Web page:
In his book Writing the Breakout Novel, Donald Maass talks about novels that are truly moving and memorable. He says, “A truly big book is a perfect blend of inspired premise, larger-than-life characters, high-stakes story, deeply felt themes, vivid setting and much more.” Thinking about my middle grade mystery novel The Light on the Hill, which I wrote ten years ago and I am now trying to edit, it points out some of what’s wrong.
Inspired premise – I just don’t know. There’s a ghost who looks just like the main character, trapped in reliving the nightmare of her death and asks for her Emma’s help. Original? Inspired? I’m not sure.
Larger-than-life characters – No, my characters are fairly simple. Perhaps even a little one dimensional. Well, maybe a bit quirky. Jane is the scientific, precocious type at age 11. Micah is hyper but a nice guy. Emma is the girl next door – straight blong hair, big blue eyes, kind of short. Pretty, but normal. How do I elevate her? She’s self aware and sensitive – more so than many girls her age. Self possessed and directed, thoughtful – but larger than life? No. How do I elevate them?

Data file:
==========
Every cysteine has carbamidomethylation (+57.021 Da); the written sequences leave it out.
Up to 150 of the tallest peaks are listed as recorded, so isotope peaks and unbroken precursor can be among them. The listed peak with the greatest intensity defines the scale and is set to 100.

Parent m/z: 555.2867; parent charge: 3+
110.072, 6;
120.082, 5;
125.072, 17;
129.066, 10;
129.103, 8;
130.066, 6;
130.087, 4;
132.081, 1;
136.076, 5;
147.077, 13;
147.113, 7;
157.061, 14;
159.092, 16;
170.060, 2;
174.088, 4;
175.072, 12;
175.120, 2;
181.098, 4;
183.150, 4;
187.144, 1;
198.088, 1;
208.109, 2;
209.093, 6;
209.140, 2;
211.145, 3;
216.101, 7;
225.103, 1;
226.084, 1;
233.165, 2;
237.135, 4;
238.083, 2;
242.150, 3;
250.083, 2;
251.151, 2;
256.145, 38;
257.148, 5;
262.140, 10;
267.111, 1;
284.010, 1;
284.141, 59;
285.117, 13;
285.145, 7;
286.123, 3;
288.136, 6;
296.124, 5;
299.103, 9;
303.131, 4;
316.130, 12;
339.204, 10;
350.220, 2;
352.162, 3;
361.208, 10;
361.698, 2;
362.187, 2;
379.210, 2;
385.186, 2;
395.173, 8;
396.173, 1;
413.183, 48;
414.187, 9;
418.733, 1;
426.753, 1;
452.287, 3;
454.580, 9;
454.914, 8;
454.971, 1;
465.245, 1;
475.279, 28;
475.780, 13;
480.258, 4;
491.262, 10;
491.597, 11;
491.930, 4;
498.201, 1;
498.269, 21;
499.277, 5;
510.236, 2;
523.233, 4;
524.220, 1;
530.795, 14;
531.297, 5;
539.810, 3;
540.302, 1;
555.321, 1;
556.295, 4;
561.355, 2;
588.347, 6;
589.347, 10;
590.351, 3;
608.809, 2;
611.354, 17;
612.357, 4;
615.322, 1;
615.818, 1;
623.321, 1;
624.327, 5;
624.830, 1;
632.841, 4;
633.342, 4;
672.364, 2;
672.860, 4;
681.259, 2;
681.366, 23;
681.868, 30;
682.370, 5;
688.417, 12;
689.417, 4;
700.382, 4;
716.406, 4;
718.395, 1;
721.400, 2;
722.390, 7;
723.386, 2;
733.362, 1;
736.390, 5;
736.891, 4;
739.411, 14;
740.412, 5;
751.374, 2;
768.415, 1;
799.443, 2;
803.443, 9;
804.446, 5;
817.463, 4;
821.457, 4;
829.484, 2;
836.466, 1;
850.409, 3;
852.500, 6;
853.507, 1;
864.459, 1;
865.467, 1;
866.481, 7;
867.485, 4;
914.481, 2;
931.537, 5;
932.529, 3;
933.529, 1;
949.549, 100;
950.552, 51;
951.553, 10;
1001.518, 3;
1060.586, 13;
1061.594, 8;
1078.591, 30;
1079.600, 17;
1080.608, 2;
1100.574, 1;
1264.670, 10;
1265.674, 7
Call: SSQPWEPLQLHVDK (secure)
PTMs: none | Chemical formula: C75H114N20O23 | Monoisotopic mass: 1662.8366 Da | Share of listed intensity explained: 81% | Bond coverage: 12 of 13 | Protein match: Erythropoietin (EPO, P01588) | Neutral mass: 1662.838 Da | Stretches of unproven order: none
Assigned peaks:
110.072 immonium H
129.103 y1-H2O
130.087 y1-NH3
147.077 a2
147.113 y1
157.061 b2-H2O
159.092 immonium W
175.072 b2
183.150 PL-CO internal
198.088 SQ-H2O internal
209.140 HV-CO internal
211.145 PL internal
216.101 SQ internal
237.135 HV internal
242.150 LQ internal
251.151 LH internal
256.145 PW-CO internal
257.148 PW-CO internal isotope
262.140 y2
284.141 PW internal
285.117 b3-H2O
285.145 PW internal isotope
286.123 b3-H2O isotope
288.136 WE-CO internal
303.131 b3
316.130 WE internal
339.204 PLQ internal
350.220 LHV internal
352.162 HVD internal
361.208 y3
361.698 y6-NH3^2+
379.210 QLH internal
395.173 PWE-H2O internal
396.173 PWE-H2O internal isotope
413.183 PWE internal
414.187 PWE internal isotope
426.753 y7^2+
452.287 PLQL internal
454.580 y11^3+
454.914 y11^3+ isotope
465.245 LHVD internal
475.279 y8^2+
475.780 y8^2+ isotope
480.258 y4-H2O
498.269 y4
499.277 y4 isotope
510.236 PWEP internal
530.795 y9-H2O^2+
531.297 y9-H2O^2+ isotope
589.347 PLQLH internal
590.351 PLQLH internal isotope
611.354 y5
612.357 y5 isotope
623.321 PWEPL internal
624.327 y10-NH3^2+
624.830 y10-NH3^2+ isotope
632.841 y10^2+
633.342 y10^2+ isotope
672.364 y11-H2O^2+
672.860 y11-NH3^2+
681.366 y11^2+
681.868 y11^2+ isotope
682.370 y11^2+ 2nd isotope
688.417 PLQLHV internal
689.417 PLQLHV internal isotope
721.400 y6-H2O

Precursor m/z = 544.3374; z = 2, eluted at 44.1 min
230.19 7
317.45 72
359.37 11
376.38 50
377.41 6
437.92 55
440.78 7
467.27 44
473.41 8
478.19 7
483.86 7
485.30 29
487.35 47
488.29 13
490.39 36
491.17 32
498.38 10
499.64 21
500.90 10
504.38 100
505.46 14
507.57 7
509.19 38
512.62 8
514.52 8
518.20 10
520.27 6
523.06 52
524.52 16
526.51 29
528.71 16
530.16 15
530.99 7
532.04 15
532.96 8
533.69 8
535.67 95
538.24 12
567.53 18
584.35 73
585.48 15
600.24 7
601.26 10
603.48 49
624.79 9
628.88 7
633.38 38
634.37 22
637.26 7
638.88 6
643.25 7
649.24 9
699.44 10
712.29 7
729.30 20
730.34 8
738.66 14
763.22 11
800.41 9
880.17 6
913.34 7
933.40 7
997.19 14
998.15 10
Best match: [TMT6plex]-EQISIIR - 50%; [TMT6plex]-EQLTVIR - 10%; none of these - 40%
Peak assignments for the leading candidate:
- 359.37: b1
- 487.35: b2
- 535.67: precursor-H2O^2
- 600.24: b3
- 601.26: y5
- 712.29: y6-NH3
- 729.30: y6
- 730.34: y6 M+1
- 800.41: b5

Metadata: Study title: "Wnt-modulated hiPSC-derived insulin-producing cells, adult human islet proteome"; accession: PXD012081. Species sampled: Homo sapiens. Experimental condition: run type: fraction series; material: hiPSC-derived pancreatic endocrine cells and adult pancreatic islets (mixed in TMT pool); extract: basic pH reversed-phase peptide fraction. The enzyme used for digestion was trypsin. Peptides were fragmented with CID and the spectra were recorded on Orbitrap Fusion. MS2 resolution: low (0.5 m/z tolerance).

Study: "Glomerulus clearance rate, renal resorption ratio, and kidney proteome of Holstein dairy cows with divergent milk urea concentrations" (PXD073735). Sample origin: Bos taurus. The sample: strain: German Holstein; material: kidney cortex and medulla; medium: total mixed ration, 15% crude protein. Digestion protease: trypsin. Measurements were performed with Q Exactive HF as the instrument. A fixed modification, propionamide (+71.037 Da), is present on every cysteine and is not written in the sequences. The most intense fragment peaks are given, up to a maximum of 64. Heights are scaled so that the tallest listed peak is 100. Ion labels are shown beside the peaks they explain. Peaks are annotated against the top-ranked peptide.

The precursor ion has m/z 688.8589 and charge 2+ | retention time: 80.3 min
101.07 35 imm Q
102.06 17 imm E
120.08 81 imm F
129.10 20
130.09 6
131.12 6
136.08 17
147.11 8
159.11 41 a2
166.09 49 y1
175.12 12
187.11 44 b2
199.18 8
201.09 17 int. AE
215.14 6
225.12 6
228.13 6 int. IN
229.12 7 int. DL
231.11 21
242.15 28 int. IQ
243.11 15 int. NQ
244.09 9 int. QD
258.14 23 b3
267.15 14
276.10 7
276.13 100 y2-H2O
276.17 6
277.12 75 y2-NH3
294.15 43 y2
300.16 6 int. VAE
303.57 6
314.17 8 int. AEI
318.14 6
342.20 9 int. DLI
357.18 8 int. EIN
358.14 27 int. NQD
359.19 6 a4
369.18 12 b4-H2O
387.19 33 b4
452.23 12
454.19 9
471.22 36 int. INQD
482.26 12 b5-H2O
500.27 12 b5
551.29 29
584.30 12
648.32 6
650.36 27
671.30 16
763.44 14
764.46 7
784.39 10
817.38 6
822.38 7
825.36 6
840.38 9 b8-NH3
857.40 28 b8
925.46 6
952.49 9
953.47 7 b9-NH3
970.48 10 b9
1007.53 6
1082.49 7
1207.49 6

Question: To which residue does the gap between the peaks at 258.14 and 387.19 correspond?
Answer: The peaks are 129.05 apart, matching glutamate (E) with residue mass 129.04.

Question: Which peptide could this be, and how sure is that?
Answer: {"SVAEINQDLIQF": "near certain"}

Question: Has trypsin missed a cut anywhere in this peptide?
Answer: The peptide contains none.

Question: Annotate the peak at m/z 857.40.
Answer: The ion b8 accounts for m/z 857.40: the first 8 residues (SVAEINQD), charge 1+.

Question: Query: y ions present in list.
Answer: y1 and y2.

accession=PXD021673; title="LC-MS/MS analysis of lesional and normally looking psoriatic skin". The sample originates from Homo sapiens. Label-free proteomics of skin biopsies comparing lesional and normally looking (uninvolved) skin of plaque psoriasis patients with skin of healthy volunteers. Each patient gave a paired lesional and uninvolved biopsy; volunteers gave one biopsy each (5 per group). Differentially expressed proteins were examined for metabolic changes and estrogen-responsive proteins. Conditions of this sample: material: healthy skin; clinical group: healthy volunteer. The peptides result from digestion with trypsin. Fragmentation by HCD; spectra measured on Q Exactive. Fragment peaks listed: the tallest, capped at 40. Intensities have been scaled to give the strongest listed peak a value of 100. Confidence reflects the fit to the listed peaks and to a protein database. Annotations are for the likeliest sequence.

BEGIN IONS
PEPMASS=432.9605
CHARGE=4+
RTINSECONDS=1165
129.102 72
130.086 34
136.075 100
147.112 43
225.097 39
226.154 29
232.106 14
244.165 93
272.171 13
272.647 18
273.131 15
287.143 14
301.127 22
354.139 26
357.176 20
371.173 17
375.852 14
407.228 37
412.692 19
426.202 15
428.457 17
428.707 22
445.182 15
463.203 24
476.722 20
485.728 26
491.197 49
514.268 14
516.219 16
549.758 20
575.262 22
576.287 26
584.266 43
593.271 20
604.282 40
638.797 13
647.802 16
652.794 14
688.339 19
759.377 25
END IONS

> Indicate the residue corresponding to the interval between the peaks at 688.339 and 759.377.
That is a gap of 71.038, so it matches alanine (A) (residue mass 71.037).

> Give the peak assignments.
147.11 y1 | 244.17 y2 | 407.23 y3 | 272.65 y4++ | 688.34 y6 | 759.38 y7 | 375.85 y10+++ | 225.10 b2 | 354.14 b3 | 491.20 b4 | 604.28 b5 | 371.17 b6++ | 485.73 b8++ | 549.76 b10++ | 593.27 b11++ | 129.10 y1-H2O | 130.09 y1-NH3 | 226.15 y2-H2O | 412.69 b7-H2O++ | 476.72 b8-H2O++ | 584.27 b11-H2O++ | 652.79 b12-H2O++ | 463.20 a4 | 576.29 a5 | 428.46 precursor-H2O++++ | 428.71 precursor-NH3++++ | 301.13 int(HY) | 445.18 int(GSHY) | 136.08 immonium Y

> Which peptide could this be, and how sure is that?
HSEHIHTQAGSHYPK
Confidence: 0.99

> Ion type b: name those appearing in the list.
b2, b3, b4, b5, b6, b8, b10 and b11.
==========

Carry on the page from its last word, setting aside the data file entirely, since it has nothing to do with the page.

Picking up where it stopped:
High stakes story – Well, Emma feels linked to the ghost and is very worried about her but she doesn’t stand to really lose anything if she doesn’t help her. That’s definitely a problem.
Deeply felt themes – Family secrets. An excellent theme but do I communicate it effectively?
Vivid setting – I think this is actually my strong point. My writing group confirmed my thinking that I needed to cut 1/3 to 1/2 of what I had in the first chapter, but now I’m worried that I’ll be cutting out my setting. Do I need to cut or add more to make it more compelling?
And much more – Yikes! What more am I missing?
I could abandon it as an early attempt, which I’ve learnd a lot since simply through writing more. But I don’t want to abandon it, I want to take this draft and turn it into what I always wanted it to be – that deeply moving and memorable book for kids that fires their imagination. I love the idea and I want to write a sequel, maybe even a third. I’m just not ready to give up on it.